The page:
Strasbourg, 27.04.2012 — The Parliamentary Assembly of the Council of Europe (PACE) has demanded a series of steps to end what it calls “massive tax avoidance, evasion and fraud” caused by secrecy jurisdictions, tax havens and offshore financial centres.
Adopting a resolution based on a report by Dirk van der Maelen (Belgium, SOC), the parliamentarians said tackling global distortions due to harmful or predatory tax practices — including bank secrecy, lack of transparency and effective public oversight, regulatory dumping, predatory tax arrangements and abusive accounting techniques within multinational companies — was “a moral duty” because they drain public finances and cause serious harm to the public interest.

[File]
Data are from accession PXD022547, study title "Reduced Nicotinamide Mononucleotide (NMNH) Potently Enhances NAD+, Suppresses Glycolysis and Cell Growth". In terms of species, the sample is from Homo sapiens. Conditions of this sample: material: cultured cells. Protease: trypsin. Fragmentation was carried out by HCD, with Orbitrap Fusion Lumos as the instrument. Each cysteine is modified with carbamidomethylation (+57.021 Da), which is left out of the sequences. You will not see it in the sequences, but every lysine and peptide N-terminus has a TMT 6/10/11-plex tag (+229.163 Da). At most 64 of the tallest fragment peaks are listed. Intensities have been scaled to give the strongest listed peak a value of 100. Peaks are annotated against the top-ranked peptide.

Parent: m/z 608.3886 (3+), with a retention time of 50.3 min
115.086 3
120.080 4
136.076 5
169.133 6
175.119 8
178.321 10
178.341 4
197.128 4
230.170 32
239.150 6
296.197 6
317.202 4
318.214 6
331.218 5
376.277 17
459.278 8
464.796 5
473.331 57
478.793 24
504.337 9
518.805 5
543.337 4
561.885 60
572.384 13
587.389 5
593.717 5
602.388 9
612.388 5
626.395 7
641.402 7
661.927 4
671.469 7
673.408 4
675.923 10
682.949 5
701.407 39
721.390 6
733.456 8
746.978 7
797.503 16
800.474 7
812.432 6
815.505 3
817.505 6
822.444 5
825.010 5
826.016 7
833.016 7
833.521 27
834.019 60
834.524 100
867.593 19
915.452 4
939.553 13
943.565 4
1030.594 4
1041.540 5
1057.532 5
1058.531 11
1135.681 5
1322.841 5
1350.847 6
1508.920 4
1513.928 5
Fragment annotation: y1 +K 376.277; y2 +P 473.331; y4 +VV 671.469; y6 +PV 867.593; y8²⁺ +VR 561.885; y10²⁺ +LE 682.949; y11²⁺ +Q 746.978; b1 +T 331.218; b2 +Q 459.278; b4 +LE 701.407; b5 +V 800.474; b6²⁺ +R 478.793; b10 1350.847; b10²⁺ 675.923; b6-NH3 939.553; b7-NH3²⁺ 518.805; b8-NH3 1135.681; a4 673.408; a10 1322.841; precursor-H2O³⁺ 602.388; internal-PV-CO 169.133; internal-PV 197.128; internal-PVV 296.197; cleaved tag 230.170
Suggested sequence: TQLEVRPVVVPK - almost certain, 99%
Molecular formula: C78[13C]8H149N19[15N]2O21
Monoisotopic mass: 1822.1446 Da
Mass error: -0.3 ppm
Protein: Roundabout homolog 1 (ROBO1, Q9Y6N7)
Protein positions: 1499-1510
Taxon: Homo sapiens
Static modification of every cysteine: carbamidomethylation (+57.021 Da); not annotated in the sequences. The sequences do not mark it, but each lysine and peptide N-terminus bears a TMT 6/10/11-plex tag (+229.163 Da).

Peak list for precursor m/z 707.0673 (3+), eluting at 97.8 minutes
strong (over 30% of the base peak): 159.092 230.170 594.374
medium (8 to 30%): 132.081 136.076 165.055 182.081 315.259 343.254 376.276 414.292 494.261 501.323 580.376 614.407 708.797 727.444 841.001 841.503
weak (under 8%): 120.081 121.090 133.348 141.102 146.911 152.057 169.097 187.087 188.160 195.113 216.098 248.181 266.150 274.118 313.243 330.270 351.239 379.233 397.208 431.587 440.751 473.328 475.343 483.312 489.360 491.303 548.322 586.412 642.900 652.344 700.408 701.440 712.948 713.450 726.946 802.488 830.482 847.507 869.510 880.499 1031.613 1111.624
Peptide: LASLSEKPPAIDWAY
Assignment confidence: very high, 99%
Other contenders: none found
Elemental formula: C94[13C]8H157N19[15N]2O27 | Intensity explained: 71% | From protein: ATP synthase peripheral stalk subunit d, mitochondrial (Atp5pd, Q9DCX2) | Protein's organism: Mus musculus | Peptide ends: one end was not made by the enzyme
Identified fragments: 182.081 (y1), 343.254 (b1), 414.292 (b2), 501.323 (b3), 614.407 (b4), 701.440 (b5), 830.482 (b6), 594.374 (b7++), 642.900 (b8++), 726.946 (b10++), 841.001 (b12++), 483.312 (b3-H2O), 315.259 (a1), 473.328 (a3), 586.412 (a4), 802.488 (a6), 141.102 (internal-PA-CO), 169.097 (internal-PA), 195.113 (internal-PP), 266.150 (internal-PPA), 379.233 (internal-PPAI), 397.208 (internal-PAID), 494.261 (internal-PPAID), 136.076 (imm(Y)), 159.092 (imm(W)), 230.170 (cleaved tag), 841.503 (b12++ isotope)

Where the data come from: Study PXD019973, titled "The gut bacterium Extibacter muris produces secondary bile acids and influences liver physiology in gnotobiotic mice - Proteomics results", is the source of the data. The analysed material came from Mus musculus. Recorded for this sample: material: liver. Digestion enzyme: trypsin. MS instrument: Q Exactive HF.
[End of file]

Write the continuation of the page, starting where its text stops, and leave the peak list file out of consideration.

“Thanks to growing public outcries, international co-operation has intensified, notably at the G20 level, to tackle the root problems concerning tax havens […]. However, the situation is far from satisfactory, and further progress is needed to close legal gaps and loopholes,” the Assembly said.
Among other things, the Assembly called for:
· stepping up pressure over secrecy jurisdictions and tax havens identified in the report to phase out fiscal bank secrecy
· country-by-country reporting by multinationals wherever they operate, across all business sectors
· a ban on anonymous accounts, off-balance-sheet bookkeeping and bearer shares
· disclosure of the ultimate beneficial ownership of all business entities, notably trusts and funds
· harmonisation of tax practices across Europe and beyond
· moving towards the automatic exchange of all tax information
· ending artificial tax minimisation techniques “which may be legal but not ethical”
The parliamentarians concluded: “Sound tax systems are the cornerstone of public finances: they underpin democratic governance, state authority, macroeconomic stability and social cohesion.”
If I might say so, another campaign win.